Half a decade later, construction on the pipeline has yet to begin. Though the Federal Energy Regulatory Commission granted PennEast a certificate of public convenience two years ago, the Third Circuit Court of Appeals later ruled it couldn’t use eminent domain to condemn 40-odd New Jersey-owned properties on its pipeline route. (That ruling could be challenged in the Supreme Court, which requested last month for the solicitor general to weigh in on the matter.)
That pending case in New Jersey led PennEast to change its approach earlier this year. Instead of packaging the pipeline as one, it filed an amendment with FERC to build it in parts. The first phase, which PennEast has said will be complete by the end of 2021, is the pipeline’s construction in Pennsylvania. The second is building the portion in New Jersey by 2023.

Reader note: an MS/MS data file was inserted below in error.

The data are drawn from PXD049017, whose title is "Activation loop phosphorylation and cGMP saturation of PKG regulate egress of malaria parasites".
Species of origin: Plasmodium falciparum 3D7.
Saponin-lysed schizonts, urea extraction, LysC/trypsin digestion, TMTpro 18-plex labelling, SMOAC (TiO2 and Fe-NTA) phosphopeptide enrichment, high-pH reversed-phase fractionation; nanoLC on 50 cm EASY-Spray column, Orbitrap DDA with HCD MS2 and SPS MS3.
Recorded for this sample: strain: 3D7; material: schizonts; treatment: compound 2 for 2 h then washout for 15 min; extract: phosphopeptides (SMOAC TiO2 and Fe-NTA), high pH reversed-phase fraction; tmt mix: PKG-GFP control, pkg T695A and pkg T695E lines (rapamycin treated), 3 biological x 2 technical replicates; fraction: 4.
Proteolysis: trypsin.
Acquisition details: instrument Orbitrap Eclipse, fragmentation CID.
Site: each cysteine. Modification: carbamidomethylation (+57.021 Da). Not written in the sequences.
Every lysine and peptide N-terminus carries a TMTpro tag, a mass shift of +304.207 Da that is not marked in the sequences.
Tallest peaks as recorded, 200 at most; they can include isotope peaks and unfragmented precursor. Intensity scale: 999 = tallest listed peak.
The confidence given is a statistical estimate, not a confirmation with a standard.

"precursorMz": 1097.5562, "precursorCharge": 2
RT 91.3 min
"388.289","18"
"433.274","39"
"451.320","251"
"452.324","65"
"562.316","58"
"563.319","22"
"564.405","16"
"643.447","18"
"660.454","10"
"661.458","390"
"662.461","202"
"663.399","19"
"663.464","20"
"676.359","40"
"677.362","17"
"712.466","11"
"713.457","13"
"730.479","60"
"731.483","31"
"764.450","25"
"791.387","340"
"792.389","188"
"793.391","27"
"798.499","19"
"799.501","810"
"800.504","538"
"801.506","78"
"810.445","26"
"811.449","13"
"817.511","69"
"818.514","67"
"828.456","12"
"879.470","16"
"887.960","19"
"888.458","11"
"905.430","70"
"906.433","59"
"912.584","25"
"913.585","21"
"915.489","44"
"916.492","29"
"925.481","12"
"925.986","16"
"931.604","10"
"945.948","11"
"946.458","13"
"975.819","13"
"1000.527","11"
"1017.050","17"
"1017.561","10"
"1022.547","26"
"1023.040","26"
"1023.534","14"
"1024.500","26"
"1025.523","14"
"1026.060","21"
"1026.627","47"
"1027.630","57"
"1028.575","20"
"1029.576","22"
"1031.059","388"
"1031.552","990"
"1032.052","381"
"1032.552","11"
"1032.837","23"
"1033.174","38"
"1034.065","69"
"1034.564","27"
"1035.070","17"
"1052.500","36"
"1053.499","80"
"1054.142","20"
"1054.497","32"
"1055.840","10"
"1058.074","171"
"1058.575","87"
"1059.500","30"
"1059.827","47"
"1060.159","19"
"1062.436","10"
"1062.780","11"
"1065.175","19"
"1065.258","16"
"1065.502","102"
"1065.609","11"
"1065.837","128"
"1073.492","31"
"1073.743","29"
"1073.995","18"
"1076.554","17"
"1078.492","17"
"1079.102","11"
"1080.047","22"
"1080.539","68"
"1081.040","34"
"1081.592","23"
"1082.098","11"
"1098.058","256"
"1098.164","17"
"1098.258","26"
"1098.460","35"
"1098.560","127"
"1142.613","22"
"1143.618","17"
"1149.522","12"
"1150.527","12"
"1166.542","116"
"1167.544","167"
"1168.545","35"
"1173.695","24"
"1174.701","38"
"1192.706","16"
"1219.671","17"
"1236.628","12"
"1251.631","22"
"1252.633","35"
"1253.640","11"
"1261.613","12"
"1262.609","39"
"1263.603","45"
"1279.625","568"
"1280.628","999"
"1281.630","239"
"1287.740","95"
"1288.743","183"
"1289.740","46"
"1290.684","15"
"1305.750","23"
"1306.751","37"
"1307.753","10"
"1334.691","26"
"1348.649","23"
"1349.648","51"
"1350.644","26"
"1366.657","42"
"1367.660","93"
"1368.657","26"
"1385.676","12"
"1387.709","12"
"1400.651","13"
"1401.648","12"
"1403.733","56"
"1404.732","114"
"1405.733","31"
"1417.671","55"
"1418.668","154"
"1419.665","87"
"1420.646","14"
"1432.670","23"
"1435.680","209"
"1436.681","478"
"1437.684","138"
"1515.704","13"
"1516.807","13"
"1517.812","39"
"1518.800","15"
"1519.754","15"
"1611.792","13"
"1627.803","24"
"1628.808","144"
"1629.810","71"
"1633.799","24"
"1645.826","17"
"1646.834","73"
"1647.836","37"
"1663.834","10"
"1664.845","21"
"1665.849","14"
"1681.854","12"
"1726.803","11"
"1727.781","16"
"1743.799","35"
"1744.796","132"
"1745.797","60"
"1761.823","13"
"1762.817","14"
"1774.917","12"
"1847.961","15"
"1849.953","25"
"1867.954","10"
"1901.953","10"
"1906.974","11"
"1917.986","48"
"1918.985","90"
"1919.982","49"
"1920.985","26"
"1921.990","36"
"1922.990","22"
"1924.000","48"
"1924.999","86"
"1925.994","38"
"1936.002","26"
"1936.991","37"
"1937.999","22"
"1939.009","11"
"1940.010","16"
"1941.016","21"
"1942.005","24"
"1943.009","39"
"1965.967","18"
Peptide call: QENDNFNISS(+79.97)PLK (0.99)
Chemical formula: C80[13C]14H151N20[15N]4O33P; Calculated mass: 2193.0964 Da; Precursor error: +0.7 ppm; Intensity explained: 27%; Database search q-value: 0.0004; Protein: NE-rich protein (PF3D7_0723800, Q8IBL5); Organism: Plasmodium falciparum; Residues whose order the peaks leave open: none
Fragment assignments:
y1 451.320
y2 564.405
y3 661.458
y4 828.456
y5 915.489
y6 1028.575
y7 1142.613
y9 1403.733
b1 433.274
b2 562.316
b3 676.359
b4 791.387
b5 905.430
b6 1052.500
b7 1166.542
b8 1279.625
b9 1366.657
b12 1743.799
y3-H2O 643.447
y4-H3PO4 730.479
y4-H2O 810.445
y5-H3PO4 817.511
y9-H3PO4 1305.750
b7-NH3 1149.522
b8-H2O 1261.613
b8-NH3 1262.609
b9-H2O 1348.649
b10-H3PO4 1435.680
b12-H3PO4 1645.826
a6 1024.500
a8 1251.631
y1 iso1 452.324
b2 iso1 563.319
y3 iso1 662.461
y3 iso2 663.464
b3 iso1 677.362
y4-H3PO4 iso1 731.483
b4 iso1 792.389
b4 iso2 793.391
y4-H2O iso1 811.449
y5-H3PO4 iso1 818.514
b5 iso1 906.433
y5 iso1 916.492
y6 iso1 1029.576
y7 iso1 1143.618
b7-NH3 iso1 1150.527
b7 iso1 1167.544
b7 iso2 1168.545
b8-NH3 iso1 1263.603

But Linda Christman, president of Save Carbon County, hopes neither manage to break ground.
Christman lives on a farm in Towamensing with her husband, Roy Christman. A white, wooden sign erected at one corner of the yard marks the land’s preserved status.
“We didn’t preserve it so a pipeline could go through it,” Christman said.
Soon after PennEast unveiled its pipeline, Christman helped form Save Carbon County. “If you buy a piece of property, you have a reasonable expectation that you’re not going to have to do something that you absolutely don’t want to do with the property,” Christman said.
“They don’t recognize the damage that they do to people, to their lives,” she said.
Albertine Anthony is one of the landowners opposing the pipeline with Save Carbon County.